When we got the plot last June there was already a good crop of strawberries ripening in amongst the weeds and we managed to harvest a decent amount before the pigeons realised they were there. One of the drawbacks of tackling the weeds was exposing the fruit to all the beady eyed birds that frequent our allotments. The allotment site in general is bordered by trees along two sides and there is a small strip of more robust woodland just to the north of us. This makes for lovely scenery but does mean that pigeons congregate in the trees eyeing up our produce in a way that is reminiscent of vultures following a parched beast through the desert. Our neighbour even warned us that they have been known to purposefully sit on, and weigh down, netting over fruit and veg in order to try and reach their prize.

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Our allotments at 7am, woodland in the distance

In order to protect this year’s strawberry crop I constructed a raised bed with attached cage to keep the birds away. The cage is 6” x 6” and I can comfortably reach all but the very middle for weeding and other maintenance tasks, fortunately I have an assistant who is a whole foot taller than me and who can be easily bribed with ale to help out, should the need arise. The cage lids are hinged on a central support and lay flush on the surface of the other side so that I don’t risk bashing my head every single time I need to weed, mulch or harvest. The whole thing is secured with chicken wire. The holes in the chicken wire are probably not small enough to keep rodents out, which I only considered once the thing was built, but we’ll have to cross the bridge if we come to it.

One half of the bed is currently filled with 9 strawberry plants which were a gift from a friend. They were labelled as Cambridge Favourite which is a mid-season variety. I want to get some late season plants to fill out the other side of the bed so we can keep munching on them for as long as possible.

All in all I am quite pleased with my first foray into DIY. Hopefully the multiple times I hammered my own thumb will all seem worth it once June 29th comes around I can enjoy a home grown bowl of my favourite fruit on my favourite day. It will most certainly be a happy birthday to me.

Planting First Early Potatoes

It’s been a working week since Easter Monday which means that’s been five days since my first early potatoes went into the bags that will be their home until Summer. At the minute they are in our garden at home as I am a bit worried that the weather is still a bit inhospitable for tiny spuds. Our garden at home is a yard that is almost entirely enclosed by walls, shrubbery and fences therefore making it a lot less exposed than our hillside allotment. Once the risk of frost passes they will most likely be transferred to the allotment as it is a lot sunnier than the yard, thankfully the bags seems pretty tough and have handles so this shouldn’t be too difficult.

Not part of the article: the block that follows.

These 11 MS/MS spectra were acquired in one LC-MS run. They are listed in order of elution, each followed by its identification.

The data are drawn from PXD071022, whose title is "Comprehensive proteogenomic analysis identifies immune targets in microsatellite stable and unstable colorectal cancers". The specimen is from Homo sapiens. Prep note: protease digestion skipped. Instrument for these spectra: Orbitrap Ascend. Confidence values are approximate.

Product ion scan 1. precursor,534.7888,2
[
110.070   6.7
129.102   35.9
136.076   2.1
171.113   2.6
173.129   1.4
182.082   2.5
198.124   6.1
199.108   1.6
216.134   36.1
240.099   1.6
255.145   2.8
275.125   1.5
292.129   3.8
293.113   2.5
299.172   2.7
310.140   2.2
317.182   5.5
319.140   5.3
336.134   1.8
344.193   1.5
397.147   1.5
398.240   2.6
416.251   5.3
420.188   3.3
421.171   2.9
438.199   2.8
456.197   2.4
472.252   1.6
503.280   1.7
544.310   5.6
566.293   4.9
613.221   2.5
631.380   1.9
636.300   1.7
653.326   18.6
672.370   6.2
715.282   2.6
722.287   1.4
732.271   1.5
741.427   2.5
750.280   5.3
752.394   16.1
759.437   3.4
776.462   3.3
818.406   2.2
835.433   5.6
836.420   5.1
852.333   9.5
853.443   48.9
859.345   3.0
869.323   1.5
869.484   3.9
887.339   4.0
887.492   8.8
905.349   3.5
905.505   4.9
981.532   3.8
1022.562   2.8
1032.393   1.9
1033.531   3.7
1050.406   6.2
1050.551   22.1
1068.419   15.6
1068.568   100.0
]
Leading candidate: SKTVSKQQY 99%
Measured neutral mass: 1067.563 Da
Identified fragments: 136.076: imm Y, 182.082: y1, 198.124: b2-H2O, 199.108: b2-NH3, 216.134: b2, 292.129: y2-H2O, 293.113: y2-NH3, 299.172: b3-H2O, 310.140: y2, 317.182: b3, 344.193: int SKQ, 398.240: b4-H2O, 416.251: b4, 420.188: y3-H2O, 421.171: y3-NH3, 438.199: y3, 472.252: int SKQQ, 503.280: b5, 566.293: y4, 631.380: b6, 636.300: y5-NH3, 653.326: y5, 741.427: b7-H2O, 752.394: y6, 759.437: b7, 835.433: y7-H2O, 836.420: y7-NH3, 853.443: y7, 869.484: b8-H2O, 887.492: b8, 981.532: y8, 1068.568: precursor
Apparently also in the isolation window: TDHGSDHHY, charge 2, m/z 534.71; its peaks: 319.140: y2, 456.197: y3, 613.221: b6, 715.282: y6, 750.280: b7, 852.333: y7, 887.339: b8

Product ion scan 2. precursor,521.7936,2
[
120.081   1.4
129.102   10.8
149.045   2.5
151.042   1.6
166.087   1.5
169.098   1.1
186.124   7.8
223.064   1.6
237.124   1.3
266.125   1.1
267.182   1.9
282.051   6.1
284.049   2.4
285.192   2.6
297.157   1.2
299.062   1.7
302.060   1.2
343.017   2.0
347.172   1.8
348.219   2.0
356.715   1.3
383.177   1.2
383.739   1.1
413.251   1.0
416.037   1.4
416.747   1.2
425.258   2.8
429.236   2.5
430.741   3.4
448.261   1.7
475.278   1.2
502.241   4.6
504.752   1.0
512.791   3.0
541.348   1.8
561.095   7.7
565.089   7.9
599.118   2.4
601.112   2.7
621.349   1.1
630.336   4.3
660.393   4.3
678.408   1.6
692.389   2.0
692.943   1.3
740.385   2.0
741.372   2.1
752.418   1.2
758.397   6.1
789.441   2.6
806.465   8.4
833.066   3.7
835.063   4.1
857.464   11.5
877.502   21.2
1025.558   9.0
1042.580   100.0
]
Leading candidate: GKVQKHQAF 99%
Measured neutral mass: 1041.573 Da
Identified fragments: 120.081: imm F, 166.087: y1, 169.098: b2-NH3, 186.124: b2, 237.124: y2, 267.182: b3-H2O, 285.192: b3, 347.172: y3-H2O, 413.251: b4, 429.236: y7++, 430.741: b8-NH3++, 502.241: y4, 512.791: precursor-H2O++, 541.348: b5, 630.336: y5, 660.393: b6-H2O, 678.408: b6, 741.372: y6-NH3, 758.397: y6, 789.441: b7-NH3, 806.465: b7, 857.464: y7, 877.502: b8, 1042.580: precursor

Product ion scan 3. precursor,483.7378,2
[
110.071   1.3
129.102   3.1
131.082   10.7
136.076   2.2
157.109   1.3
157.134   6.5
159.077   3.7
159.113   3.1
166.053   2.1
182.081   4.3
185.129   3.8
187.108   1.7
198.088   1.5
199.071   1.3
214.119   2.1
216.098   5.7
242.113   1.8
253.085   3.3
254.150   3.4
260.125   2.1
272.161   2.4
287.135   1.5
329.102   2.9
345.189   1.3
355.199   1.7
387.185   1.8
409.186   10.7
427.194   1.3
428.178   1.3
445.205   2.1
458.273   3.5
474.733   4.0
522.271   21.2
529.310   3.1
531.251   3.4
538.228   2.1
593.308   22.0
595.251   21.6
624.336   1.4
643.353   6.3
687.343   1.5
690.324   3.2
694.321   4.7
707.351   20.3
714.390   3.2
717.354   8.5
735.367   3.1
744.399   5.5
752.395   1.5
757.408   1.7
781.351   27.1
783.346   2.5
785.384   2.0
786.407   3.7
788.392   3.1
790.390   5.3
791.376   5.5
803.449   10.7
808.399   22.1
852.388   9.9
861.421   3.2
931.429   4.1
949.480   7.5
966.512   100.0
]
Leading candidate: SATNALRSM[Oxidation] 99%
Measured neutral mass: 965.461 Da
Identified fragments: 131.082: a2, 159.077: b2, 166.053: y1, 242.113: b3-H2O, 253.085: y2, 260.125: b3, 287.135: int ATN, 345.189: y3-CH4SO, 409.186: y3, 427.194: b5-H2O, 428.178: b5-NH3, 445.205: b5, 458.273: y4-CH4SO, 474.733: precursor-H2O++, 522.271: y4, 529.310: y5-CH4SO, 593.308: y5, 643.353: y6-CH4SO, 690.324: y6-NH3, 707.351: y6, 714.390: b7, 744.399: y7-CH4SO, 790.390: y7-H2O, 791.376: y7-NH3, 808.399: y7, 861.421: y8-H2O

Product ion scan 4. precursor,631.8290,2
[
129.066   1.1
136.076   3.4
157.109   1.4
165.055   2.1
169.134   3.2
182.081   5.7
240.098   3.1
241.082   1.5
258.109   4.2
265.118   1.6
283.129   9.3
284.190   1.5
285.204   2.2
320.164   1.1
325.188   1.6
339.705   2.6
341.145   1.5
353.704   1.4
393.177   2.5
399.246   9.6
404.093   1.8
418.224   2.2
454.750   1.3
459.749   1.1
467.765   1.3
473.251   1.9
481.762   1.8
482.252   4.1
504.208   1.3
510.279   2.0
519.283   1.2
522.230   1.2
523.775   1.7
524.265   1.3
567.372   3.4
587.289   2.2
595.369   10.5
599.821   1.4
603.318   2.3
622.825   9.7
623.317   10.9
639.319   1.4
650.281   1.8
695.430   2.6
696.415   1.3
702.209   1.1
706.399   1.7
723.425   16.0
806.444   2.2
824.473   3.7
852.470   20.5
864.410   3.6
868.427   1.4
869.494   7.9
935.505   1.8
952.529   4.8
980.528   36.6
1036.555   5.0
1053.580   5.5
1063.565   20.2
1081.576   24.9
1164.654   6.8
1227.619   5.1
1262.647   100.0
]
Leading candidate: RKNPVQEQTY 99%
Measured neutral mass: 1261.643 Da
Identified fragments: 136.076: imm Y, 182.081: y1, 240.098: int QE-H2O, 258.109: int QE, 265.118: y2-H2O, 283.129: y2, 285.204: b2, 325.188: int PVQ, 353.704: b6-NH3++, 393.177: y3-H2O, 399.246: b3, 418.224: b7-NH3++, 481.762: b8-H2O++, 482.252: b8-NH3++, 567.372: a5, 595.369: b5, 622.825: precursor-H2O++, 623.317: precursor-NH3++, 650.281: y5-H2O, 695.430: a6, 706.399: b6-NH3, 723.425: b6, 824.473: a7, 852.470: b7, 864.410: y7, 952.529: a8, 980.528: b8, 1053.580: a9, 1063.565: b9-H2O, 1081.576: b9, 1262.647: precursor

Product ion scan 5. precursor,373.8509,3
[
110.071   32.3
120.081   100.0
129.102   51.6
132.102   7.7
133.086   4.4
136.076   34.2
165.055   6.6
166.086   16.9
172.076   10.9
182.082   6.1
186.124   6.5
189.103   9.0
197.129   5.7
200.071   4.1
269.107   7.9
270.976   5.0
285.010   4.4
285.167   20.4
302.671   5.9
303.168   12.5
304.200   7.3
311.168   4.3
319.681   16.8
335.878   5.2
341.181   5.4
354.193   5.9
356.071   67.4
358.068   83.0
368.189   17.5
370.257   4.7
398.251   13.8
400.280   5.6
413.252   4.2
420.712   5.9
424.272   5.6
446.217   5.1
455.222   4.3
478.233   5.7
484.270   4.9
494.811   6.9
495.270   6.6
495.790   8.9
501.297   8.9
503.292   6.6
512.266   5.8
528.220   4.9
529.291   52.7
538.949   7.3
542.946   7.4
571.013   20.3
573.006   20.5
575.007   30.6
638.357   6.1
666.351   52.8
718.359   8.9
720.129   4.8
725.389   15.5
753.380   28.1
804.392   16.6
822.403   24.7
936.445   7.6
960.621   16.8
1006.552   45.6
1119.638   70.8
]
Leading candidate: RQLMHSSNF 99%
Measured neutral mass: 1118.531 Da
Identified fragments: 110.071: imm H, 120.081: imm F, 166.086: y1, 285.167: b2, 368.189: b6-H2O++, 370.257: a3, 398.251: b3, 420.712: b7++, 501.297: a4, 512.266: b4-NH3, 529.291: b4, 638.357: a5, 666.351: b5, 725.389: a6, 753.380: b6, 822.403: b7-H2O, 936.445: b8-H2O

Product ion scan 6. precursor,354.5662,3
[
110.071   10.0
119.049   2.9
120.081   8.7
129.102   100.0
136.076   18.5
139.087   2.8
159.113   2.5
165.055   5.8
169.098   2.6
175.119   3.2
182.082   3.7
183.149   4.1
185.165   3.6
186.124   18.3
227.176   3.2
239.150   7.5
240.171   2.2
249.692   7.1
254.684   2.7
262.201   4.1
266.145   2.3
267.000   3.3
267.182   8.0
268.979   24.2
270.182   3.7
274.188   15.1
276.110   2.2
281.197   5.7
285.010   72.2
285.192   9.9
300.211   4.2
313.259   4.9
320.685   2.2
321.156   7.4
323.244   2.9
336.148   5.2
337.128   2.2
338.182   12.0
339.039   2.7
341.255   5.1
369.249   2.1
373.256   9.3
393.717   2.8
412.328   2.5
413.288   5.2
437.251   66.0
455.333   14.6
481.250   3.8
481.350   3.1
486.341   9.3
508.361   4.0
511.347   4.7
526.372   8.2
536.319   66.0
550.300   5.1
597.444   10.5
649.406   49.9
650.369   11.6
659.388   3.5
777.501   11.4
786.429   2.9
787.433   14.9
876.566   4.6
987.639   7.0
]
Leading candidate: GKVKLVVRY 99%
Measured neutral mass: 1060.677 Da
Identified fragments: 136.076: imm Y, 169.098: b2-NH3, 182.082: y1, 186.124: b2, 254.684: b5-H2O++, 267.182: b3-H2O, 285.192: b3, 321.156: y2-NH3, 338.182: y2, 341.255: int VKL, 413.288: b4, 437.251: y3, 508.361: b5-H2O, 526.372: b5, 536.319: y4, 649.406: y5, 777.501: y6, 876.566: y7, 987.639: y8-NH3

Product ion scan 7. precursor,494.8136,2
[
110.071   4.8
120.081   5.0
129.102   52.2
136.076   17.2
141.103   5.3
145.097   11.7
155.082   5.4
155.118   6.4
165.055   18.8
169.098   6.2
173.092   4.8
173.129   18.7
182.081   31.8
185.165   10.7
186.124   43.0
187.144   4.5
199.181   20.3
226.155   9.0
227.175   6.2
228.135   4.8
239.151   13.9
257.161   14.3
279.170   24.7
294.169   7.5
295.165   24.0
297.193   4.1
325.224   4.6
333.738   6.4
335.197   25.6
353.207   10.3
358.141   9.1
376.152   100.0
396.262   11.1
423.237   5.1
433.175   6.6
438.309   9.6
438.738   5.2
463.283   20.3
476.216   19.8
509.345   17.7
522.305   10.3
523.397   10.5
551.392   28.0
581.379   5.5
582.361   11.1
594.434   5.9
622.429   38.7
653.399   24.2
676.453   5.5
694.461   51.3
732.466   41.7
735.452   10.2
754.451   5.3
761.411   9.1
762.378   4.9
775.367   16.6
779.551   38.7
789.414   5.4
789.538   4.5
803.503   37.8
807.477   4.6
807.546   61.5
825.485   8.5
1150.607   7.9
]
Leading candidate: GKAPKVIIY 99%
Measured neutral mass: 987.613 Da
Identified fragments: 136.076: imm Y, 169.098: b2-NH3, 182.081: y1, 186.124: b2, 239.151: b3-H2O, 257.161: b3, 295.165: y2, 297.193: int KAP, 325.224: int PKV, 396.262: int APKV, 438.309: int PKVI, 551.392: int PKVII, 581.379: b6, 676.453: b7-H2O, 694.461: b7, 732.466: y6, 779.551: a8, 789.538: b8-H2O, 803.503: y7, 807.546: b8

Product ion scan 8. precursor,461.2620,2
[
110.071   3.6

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Potato bags in the yard at home, being kept company by the salad bed

I chose to do the first early potatoes in bags rather than in the ground. I have dreams bigger than my square footage so, above anything else, space is being carefully doled out depending on my favourite things to eat  and although I do love potatoes in all their cooked forms I wasn’t originally intending on growing them because the space that would be lost to them ultimately just didn’t seem quite worth it. Well, somewhere between then and now I “accidentally” bought some seed potatoes and figured I either needed to sacrifice something else to fit them in OR look for an alternative. When I started reading about potatoes in containers I was sold, getting delicious spuds AND keeping my soil space – what more could a girl want?!

The variety that I chose and planted is Pentland Javelin. I started chitting them way back in the second week of February and they had a good 1 1/2 inches of growth by the time they were planted out. When looking at first potato varieties I primarily wanted one that works well as a salad potato, that you don’t normally find in the shops and that is well rated when it came to tasting. I did a bit of digging around and Pentland Javelin consistently kept coming up as exactly what I was looking  for, I was still unsure whether I even wanted to grow potatoes but fate (and a garden centre sale) intervened and now there are six bags containing 2-3 seed potatoes each huddled in the corner of the yard and one nervous spud-mother just praying that they grow.